Iam, technically speaking, obese, although I think of myself as overweight. But I would have to lose 40 lbs. to be in the “overweight” category as determined by body mass index.
I’ve engaged in the weight war since childhood. In my teens I was prescribed thyroid medication and amphetamines. I’ve tried diets, acupuncture, hypnosis. Nothing has worked for more than a few months. I inherited a genetic predisposition to gaining weight, and carried on a familial tradition of cleaning the plate when eating. These factors, combined with too little regular exercise, conspired against me, congealed like so much adipose tissue.
I am one of a growing number of people struggling with this question. In 2002, 65% of U.S. adults were overweight or obese, as Judi Daniels points out in an article on page 40. I finally decided to shift my concern from my weight to my health. I quit smoking almost 20 years ago. I walk between 30 and 50 minutes most days. I don’t eat junk food, and I follow a quasi-vegetarian diet. I’m still overweight, but I’ve stopped the annual creep of pounds, and my latest lipid profile was the best it’s ever been. I lose and gain small amounts, depending on my stress level and how much I eat, and these are intertwined.
Is this good enough? If not, to what lengths should I go to lose weight? Bariatric surgery? Purging? Drug therapy? Fasting? Yo-yoing (weight cycling) may be more damaging to cardiovascular and kidney health than remaining overweight. If I’m living an otherwise healthful life, is my weight a problem? And if it is, how much of one?
We’re in danger of promoting weight loss at the expense of healthful living. The jury is still out about what degree of excess weight is harmful and how it’s harmful. Olshansky and colleagues presented an analysis in the March 17, 2005, issue of the New England Journal of Medicine showing what they call the “life-shortening effects” of obesity on Americans. But in a controversial study in the April 20, 2005, issue of the Journal of the American Medical Association, Flegal and colleagues reported that obesity was linked with more “excess deaths” than normal weight was, but overweight was not. In fact, DiMaria pointed out in the March 2005 AJN that an ideal body weight may be higher in older adults, noting that a bit of padding may protect against fractures. We clearly need more focused research to determine when and for whom “excess” weight is a problem.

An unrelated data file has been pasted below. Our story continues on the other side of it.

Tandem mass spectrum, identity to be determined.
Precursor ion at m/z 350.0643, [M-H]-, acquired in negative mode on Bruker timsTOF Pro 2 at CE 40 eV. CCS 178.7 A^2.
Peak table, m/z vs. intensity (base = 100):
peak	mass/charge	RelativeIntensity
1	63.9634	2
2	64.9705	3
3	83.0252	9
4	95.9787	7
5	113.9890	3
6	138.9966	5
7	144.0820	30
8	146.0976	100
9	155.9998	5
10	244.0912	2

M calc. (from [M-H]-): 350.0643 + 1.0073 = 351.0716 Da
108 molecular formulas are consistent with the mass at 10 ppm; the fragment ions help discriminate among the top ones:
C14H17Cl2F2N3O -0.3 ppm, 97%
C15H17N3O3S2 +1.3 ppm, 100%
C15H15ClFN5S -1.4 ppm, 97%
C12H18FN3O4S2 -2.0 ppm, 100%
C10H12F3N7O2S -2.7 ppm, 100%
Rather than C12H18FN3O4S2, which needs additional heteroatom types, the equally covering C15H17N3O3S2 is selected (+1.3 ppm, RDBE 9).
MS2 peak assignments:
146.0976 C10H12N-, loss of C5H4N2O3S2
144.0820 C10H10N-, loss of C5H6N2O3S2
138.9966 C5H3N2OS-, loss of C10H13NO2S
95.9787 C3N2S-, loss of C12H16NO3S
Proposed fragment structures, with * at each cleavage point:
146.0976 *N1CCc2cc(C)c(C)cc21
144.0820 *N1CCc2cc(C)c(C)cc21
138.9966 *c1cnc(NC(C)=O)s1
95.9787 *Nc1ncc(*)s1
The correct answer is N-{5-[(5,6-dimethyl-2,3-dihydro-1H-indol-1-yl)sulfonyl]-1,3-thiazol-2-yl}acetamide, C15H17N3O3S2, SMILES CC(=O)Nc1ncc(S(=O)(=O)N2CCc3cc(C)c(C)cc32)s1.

As a society we view fat as a failure, a character flaw, rather than as a complex problem with psychological, genetic, physiologic, and social components. We’re obsessed with weight as well as food: we’ve declared war on obesity yet have devoted an entire television channel to food. And there are class disparities in this paradox. The poor usually pay more for most foods than the middle class do. High-fat, high-carbohydrate foods are more available in poorer communities than the organic foods available in upscale neighborhoods.
Social factors shape exercise patterns (do you drive to work or walk?), eating patterns (do you eat for pleasure or survival?), diet (what foods are available in schools and work-places?), and notions of ideal body size (I long for the days of Peter Paul Rubens, who painted women who look like me).
Weight gain and loss are complex phenomena. I have no doubt that helping people to lose weight when they need to will, ultimately, require a multi-pronged approach, with attention to diet, eating behaviors, exercise, and public policy. Let’s focus on promoting health as the answer—not only to weight loss but to reducing the incidence of chronic kidney disease, cardiovascular disease, and a host of other conditions.
I continue to be mindful of my eating, because I believe that weight loss will be of benefit, but I won’t take drugs to lose it and I won’t embark on wacky diets. Life is short, and so I think of Rubens when I eat that chocolate truffle, the one I eat—slowly—after walking my dog.